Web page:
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Haydn and Shostakovich : Jonathan Pasternack (conductor), University Symphony, Meany Hall, Seattle, 24.2.2011 (BJ)


It is some indication of the quality of the University of Washington's symphony orchestra, and of Jonathan Pasternack, who took over this season as its conductor, that their performance of Shostakovich's epic Eleventh Symphony could creditably withstand comparison with those given in recent years by distinguished professional ensembles. By contrast, for that matter, with the effect of "a well-drilled machine, not a genuine breathing organism" that I described in reviewing Valery Gergiev's Kirov Orchestra performance of the work several seasons back, what Pasternack and his enthusiastic players achieved in the hurtling rhythms of the second movement was a veritably terrifying intensity of manic fury.


This was a performance of commanding authority, not only in such extrovert passages, but also in the inward-turned self-communing of the opening "Palace Square" movement and the "In Memoriam" Adagio, where the viola section covered itself with glory. I will not suggest that the UW Symphony is the equal of the Seattle Symphony-which under Gerard Schwarz's direction has given the two finest performances of the Eleventh I have ever heard-but there is no shame implied in that admission. I had the feeling on this stimulating evening that many of these players may well be on their way to substantial careers, while Pasternack is clearly an interpretative force to be reckoned with.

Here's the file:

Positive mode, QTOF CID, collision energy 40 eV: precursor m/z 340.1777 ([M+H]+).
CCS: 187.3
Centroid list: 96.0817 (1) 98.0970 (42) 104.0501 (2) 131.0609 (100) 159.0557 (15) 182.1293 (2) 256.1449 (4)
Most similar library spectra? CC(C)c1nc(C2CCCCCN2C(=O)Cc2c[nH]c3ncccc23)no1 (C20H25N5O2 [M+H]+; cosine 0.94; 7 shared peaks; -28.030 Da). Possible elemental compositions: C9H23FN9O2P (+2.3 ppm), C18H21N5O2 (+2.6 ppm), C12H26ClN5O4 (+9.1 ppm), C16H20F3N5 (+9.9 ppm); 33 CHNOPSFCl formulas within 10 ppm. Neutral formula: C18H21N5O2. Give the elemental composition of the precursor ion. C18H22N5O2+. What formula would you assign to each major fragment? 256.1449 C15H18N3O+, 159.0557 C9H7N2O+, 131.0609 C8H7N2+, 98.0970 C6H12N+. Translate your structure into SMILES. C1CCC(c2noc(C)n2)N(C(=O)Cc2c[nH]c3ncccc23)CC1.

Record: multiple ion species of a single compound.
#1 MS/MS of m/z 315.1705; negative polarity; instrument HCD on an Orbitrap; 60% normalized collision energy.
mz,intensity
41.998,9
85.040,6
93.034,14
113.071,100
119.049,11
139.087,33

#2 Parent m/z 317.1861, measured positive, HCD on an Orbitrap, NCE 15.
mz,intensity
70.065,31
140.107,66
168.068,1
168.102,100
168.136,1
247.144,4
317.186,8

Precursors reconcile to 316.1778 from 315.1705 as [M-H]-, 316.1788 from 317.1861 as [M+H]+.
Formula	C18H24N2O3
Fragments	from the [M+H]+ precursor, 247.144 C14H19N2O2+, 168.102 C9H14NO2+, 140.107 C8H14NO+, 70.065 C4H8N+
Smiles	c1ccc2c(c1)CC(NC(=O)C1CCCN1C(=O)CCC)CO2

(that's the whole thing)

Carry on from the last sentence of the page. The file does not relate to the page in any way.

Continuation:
The concert began with Haydn's Symphony No. 88, which was played with wit, charm, and a fair degree of stylistic insight. The gorgeous slow movement flowed beautifully, and the little hesitations in the returns to the finale's main theme had just the right touch of drollery. The weak-beat accents in the third movement's trio section could have done with a touch more emphasis, and I thought it odd that, having observed the minuet's first-section repeat in the da capo, Pasternack elected to omit the second one; but this movement, too, was played at a thoroughly appropriate tempo, and it came off a treat.


Bernard Jacobson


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